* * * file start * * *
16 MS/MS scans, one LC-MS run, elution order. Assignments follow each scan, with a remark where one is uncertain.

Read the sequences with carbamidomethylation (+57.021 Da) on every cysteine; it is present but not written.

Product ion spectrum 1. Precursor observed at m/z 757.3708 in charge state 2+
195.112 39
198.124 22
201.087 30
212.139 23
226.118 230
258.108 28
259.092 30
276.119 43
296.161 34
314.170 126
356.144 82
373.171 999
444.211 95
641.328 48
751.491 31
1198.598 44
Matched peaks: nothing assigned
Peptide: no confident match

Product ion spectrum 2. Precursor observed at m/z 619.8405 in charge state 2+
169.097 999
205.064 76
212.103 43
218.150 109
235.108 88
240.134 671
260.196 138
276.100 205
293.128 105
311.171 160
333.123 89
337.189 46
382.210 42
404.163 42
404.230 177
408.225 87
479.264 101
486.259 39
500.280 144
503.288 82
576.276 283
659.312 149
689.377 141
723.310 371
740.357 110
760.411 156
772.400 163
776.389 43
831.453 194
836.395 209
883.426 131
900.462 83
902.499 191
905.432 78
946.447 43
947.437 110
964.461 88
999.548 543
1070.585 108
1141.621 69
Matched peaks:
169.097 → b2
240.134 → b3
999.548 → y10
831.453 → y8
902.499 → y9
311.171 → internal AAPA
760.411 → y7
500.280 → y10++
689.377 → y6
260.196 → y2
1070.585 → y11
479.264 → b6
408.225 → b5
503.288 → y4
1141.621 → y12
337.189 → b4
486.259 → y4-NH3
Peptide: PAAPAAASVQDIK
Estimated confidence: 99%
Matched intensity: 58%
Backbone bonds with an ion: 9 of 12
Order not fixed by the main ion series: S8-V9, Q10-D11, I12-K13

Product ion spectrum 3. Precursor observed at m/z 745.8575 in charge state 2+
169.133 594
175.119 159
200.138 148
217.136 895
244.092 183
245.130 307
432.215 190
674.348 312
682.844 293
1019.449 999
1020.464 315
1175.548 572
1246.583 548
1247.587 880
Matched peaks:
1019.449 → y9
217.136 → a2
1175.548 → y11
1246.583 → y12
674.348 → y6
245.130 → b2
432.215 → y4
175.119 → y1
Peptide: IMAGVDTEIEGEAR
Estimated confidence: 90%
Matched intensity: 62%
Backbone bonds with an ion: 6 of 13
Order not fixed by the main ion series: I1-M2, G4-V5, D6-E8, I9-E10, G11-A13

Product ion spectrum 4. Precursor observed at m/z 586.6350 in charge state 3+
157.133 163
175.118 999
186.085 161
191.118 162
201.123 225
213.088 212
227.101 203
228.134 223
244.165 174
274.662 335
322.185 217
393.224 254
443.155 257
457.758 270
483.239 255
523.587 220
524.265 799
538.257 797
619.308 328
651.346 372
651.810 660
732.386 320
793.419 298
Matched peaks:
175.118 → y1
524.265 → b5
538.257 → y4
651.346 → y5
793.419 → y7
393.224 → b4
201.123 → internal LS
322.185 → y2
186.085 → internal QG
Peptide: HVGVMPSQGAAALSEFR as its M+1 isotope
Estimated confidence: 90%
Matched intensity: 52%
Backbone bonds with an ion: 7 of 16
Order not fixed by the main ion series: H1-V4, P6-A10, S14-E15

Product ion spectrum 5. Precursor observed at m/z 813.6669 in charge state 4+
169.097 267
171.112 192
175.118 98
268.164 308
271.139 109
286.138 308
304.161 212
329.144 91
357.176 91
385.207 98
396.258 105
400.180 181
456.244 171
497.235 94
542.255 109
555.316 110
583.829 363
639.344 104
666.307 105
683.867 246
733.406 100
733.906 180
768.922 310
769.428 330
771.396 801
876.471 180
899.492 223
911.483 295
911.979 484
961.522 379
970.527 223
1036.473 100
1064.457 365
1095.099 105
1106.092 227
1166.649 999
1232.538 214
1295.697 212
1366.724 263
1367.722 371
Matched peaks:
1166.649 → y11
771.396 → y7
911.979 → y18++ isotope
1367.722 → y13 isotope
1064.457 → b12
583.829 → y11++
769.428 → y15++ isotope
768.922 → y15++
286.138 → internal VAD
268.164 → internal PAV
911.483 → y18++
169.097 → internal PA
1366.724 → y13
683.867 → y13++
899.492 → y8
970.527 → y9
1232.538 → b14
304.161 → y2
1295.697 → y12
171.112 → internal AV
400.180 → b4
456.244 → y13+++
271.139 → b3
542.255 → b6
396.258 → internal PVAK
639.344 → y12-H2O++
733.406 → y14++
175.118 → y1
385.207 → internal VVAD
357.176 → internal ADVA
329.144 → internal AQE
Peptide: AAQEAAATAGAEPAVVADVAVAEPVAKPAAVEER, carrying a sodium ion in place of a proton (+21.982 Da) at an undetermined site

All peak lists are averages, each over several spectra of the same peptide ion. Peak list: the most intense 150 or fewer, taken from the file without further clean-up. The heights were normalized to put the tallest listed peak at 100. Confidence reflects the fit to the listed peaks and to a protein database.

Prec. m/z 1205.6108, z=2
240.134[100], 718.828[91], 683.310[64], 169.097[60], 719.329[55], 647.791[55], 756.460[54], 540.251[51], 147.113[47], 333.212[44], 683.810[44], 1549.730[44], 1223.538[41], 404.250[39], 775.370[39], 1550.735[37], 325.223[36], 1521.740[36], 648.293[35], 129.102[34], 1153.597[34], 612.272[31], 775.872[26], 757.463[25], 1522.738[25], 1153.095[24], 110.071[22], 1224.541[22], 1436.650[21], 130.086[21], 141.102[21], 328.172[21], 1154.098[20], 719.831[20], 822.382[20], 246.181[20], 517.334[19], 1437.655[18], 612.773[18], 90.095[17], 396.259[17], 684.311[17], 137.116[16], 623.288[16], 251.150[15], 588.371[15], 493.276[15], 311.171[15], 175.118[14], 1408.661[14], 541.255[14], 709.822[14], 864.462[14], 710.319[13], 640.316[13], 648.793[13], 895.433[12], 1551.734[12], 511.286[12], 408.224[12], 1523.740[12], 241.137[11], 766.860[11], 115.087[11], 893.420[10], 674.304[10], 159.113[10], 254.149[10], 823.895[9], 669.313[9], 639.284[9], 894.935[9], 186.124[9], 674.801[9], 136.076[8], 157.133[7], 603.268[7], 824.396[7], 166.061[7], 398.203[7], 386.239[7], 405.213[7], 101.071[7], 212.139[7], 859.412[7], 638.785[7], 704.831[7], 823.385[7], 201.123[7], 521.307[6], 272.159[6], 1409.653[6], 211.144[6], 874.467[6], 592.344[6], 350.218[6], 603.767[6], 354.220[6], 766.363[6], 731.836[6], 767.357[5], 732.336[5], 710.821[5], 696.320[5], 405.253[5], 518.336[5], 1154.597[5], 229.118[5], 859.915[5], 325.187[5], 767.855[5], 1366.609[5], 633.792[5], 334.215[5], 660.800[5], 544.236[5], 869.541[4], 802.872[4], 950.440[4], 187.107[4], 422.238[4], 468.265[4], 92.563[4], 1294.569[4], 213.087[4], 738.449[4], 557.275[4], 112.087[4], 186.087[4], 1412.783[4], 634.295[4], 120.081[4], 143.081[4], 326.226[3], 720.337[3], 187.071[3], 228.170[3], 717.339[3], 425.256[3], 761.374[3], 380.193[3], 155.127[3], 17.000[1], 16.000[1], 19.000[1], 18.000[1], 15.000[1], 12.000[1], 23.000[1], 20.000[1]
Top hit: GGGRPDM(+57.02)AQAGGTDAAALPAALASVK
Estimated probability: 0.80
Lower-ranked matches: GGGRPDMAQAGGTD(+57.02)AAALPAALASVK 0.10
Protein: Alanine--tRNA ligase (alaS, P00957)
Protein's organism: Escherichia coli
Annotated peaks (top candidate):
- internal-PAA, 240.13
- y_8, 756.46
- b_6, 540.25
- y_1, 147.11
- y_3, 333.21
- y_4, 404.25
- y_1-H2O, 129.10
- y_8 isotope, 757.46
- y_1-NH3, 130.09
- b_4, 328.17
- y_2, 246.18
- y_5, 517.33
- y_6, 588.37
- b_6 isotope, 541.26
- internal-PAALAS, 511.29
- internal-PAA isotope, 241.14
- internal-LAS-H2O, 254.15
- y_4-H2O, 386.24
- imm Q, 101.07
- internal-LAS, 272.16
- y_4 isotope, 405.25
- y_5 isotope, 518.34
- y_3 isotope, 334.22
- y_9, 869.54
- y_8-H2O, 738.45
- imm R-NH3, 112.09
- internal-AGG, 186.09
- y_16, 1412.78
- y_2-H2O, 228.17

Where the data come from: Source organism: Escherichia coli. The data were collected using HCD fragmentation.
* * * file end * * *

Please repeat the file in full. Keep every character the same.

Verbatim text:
16 MS/MS scans, one LC-MS run, elution order. Assignments follow each scan, with a remark where one is uncertain.

Read the sequences with carbamidomethylation (+57.021 Da) on every cysteine; it is present but not written.

Product ion spectrum 1. Precursor observed at m/z 757.3708 in charge state 2+
195.112 39
198.124 22
201.087 30
212.139 23
226.118 230
258.108 28
259.092 30
276.119 43
296.161 34
314.170 126
356.144 82
373.171 999
444.211 95
641.328 48
751.491 31
1198.598 44
Matched peaks: nothing assigned
Peptide: no confident match

Product ion spectrum 2. Precursor observed at m/z 619.8405 in charge state 2+
169.097 999
205.064 76
212.103 43
218.150 109
235.108 88
240.134 671
260.196 138
276.100 205
293.128 105
311.171 160
333.123 89
337.189 46
382.210 42
404.163 42
404.230 177
408.225 87
479.264 101
486.259 39
500.280 144
503.288 82
576.276 283
659.312 149
689.377 141
723.310 371
740.357 110
760.411 156
772.400 163
776.389 43
831.453 194
836.395 209
883.426 131
900.462 83
902.499 191
905.432 78
946.447 43
947.437 110
964.461 88
999.548 543
1070.585 108
1141.621 69
Matched peaks:
169.097 → b2
240.134 → b3
999.548 → y10
831.453 → y8
902.499 → y9
311.171 → internal AAPA
760.411 → y7
500.280 → y10++
689.377 → y6
260.196 → y2
1070.585 → y11
479.264 → b6
408.225 → b5
503.288 → y4
1141.621 → y12
337.189 → b4
486.259 → y4-NH3
Peptide: PAAPAAASVQDIK
Estimated confidence: 99%
Matched intensity: 58%
Backbone bonds with an ion: 9 of 12
Order not fixed by the main ion series: S8-V9, Q10-D11, I12-K13

Product ion spectrum 3. Precursor observed at m/z 745.8575 in charge state 2+
169.133 594
175.119 159
200.138 148
217.136 895
244.092 183
245.130 307
432.215 190
674.348 312
682.844 293
1019.449 999
1020.464 315
1175.548 572
1246.583 548
1247.587 880
Matched peaks:
1019.449 → y9
217.136 → a2
1175.548 → y11
1246.583 → y12
674.348 → y6
245.130 → b2
432.215 → y4
175.119 → y1
Peptide: IMAGVDTEIEGEAR
Estimated confidence: 90%
Matched intensity: 62%
Backbone bonds with an ion: 6 of 13
Order not fixed by the main ion series: I1-M2, G4-V5, D6-E8, I9-E10, G11-A13

Product ion spectrum 4. Precursor observed at m/z 586.6350 in charge state 3+
157.133 163
175.118 999
186.085 161
191.118 162
201.123 225
213.088 212
227.101 203
228.134 223
244.165 174
274.662 335
322.185 217
393.224 254
443.155 257
457.758 270
483.239 255
523.587 220
524.265 799
538.257 797
619.308 328
651.346 372
651.810 660
732.386 320
793.419 298
Matched peaks:
175.118 → y1
524.265 → b5
538.257 → y4
651.346 → y5
793.419 → y7
393.224 → b4
201.123 → internal LS
322.185 → y2
186.085 → internal QG
Peptide: HVGVMPSQGAAALSEFR as its M+1 isotope
Estimated confidence: 90%
Matched intensity: 52%
Backbone bonds with an ion: 7 of 16
Order not fixed by the main ion series: H1-V4, P6-A10, S14-E15

Product ion spectrum 5. Precursor observed at m/z 813.6669 in charge state 4+
169.097 267
171.112 192
175.118 98
268.164 308
271.139 109
286.138 308
304.161 212
329.144 91
357.176 91
385.207 98
396.258 105
400.180 181
456.244 171
497.235 94
542.255 109
555.316 110
583.829 363
639.344 104
666.307 105
683.867 246
733.406 100
733.906 180
768.922 310
769.428 330
771.396 801
876.471 180
899.492 223
911.483 295
911.979 484
961.522 379
970.527 223
1036.473 100
1064.457 365
1095.099 105
1106.092 227
1166.649 999
1232.538 214
1295.697 212
1366.724 263
1367.722 371
Matched peaks:
1166.649 → y11
771.396 → y7
911.979 → y18++ isotope
1367.722 → y13 isotope
1064.457 → b12
583.829 → y11++
769.428 → y15++ isotope
768.922 → y15++
286.138 → internal VAD
268.164 → internal PAV
911.483 → y18++
169.097 → internal PA
1366.724 → y13
683.867 → y13++
899.492 → y8
970.527 → y9
1232.538 → b14
304.161 → y2
1295.697 → y12
171.112 → internal AV
400.180 → b4
456.244 → y13+++
271.139 → b3
542.255 → b6
396.258 → internal PVAK
639.344 → y12-H2O++
733.406 → y14++
175.118 → y1
385.207 → internal VVAD
357.176 → internal ADVA
329.144 → internal AQE
Peptide: AAQEAAATAGAEPAVVADVAVAEPVAKPAAVEER, carrying a sodium ion in place of a proton (+21.982 Da) at an undetermined site

All peak lists are averages, each over several spectra of the same peptide ion. Peak list: the most intense 150 or fewer, taken from the file without further clean-up. The heights were normalized to put the tallest listed peak at 100. Confidence reflects the fit to the listed peaks and to a protein database.

Prec. m/z 1205.6108, z=2
240.134[100], 718.828[91], 683.310[64], 169.097[60], 719.329[55], 647.791[55], 756.460[54], 540.251[51], 147.113[47], 333.212[44], 683.810[44], 1549.730[44], 1223.538[41], 404.250[39], 775.370[39], 1550.735[37], 325.223[36], 1521.740[36], 648.293[35], 129.102[34], 1153.597[34], 612.272[31], 775.872[26], 757.463[25], 1522.738[25], 1153.095[24], 110.071[22], 1224.541[22], 1436.650[21], 130.086[21], 141.102[21], 328.172[21], 1154.098[20], 719.831[20], 822.382[20], 246.181[20], 517.334[19], 1437.655[18], 612.773[18], 90.095[17], 396.259[17], 684.311[17], 137.116[16], 623.288[16], 251.150[15], 588.371[15], 493.276[15], 311.171[15], 175.118[14], 1408.661[14], 541.255[14], 709.822[14], 864.462[14], 710.319[13], 640.316[13], 648.793[13], 895.433[12], 1551.734[12], 511.286[12], 408.224[12], 1523.740[12], 241.137[11], 766.860[11], 115.087[11], 893.420[10], 674.304[10], 159.113[10], 254.149[10], 823.895[9], 669.313[9], 639.284[9], 894.935[9], 186.124[9], 674.801[9], 136.076[8], 157.133[7], 603.268[7], 824.396[7], 166.061[7], 398.203[7], 386.239[7], 405.213[7], 101.071[7], 212.139[7], 859.412[7], 638.785[7], 704.831[7], 823.385[7], 201.123[7], 521.307[6], 272.159[6], 1409.653[6], 211.144[6], 874.467[6], 592.344[6], 350.218[6], 603.767[6], 354.220[6], 766.363[6], 731.836[6], 767.357[5], 732.336[5], 710.821[5], 696.320[5], 405.253[5], 518.336[5], 1154.597[5], 229.118[5], 859.915[5], 325.187[5], 767.855[5], 1366.609[5], 633.792[5], 334.215[5], 660.800[5], 544.236[5], 869.541[4], 802.872[4], 950.440[4], 187.107[4], 422.238[4], 468.265[4], 92.563[4], 1294.569[4], 213.087[4], 738.449[4], 557.275[4], 112.087[4], 186.087[4], 1412.783[4], 634.295[4], 120.081[4], 143.081[4], 326.226[3], 720.337[3], 187.071[3], 228.170[3], 717.339[3], 425.256[3], 761.374[3], 380.193[3], 155.127[3], 17.000[1], 16.000[1], 19.000[1], 18.000[1], 15.000[1], 12.000[1], 23.000[1], 20.000[1]
Top hit: GGGRPDM(+57.02)AQAGGTDAAALPAALASVK
Estimated probability: 0.80
Lower-ranked matches: GGGRPDMAQAGGTD(+57.02)AAALPAALASVK 0.10
Protein: Alanine--tRNA ligase (alaS, P00957)
Protein's organism: Escherichia coli
Annotated peaks (top candidate):
- internal-PAA, 240.13
- y_8, 756.46
- b_6, 540.25
- y_1, 147.11
- y_3, 333.21
- y_4, 404.25
- y_1-H2O, 129.10
- y_8 isotope, 757.46
- y_1-NH3, 130.09
- b_4, 328.17
- y_2, 246.18
- y_5, 517.33
- y_6, 588.37
- b_6 isotope, 541.26
- internal-PAALAS, 511.29
- internal-PAA isotope, 241.14
- internal-LAS-H2O, 254.15
- y_4-H2O, 386.24
- imm Q, 101.07
- internal-LAS, 272.16
- y_4 isotope, 405.25
- y_5 isotope, 518.34
- y_3 isotope, 334.22
- y_9, 869.54
- y_8-H2O, 738.45
- imm R-NH3, 112.09
- internal-AGG, 186.09
- y_16, 1412.78
- y_2-H2O, 228.17

Where the data come from: Source organism: Escherichia coli. The data were collected using HCD fragmentation.